The Government of Iceland presented its 2013-2015 investment strategy at a press conference yesterday, to which ISK 34 billion (USD 265 million, EUR 208 million) is to be contributed in addition to the budget. Among industries that will benefit from the strategy are filmmaking and tourism.
Gullfoss waterfall, one of the most-visited spots in Iceland.
Funding has been secured for the first stage of the strategy through dividends from financial institutions; ISK 10 billion is to be invested in projects in 2013, RÚV reports.
“We consider it natural that dividends that we’re receiving from financial institutions won’t go directly into the state’s operations but rather to projects that are in growth,” commented Minister of Finance Katrín Júlíusdóttir.
The goal of the investment plan is to create jobs and support growing industries; ISK 1.41 billion (USD 11 million, EUR 9 million) will go towards the Icelandic Film Fund, for example.
Vice-chair of the Social Democrats Dagur B. Eggertsson explained on RÚV’s news magazine Kastljós that creative industries that are in growth and have the potential to grow further will be supported through the investment strategy.
The government is also investing in the infrastructure of tourism. Capital will go towards the Development Fund for Travel Destinations to develop tourism projects around the country and to take necessary measures in locations considered too crowded by tourists, national parks and sensitive areas, Dagur elaborated.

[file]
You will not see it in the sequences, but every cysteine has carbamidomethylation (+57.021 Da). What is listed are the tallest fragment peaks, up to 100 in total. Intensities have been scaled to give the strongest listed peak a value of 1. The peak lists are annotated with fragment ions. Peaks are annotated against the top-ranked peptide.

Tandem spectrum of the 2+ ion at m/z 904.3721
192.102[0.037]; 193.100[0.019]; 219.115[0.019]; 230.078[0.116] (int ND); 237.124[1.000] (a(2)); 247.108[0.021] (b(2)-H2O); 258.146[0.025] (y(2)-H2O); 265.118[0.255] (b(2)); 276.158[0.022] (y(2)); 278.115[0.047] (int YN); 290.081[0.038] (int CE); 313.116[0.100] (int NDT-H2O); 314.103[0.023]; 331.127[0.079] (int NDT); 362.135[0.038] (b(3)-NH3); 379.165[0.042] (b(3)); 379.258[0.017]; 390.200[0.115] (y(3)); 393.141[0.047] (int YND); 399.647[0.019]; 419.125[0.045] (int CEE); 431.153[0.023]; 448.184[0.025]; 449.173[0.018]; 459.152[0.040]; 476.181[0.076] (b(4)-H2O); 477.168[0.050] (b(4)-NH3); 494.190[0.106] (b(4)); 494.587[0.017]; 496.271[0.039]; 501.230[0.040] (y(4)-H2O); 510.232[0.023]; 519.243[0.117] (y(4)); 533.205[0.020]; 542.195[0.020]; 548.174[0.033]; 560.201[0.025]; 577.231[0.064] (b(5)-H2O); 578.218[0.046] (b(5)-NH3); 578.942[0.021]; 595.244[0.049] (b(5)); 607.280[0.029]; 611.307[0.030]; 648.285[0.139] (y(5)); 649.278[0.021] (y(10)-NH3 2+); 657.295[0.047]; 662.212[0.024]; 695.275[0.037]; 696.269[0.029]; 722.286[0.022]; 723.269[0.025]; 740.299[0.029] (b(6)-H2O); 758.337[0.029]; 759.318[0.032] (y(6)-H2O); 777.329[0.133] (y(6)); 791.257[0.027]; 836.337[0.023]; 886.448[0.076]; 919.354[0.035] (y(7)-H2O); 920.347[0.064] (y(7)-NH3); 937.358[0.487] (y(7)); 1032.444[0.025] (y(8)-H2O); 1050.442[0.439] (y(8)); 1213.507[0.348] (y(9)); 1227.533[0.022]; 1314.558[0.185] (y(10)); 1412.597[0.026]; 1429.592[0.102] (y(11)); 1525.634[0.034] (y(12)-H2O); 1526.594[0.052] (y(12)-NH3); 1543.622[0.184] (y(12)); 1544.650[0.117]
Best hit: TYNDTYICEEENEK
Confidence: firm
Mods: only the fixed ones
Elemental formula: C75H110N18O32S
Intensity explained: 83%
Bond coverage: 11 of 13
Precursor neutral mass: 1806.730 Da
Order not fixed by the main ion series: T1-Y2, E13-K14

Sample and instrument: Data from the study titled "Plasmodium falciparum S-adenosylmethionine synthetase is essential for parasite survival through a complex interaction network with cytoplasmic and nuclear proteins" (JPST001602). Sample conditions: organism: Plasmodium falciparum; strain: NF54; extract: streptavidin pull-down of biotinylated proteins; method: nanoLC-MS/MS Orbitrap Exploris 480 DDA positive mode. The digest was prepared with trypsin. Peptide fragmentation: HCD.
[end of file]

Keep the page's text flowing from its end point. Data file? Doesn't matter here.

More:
ISK 2.5 billion is to be spent on tourism projects. There have been active discussions lately about the accessibility and sustainability of various areas in light of the growing popularity of Iceland as a travel destination.
Dagur also mentioned that companies that are environmentally friendly or are striving towards that goal will enjoy support from the state, as part of a new policy called ‘The Green Economy.’ ISK 3.53 billion will be invested in making the economy greener.
Other projects that will benefit from the investment plan include a new prison on Hólmsheiði, to which ISK 2.5 billion will be attributed, and ISK 2.14 billion is to be spent on ferry transport between the Icelandic mainland and the Westman Islands.
However, the investment strategy has undergone amendments since it was first presented last spring, when the total amount to be spent on investments was ISK 39 billion.
Two projects have been postponed: maintenance of state-owned real estates and contributions to the equity of the Housing Financing Fund.
The opposition generally welcomes new investments initiated by the government but criticizes the timing of the launch of the investment strategy.
The Social Democrat primary is starting today and with the parliamentary election coming up in the spring, the three-year plan will tie the hands of a new government, they argue.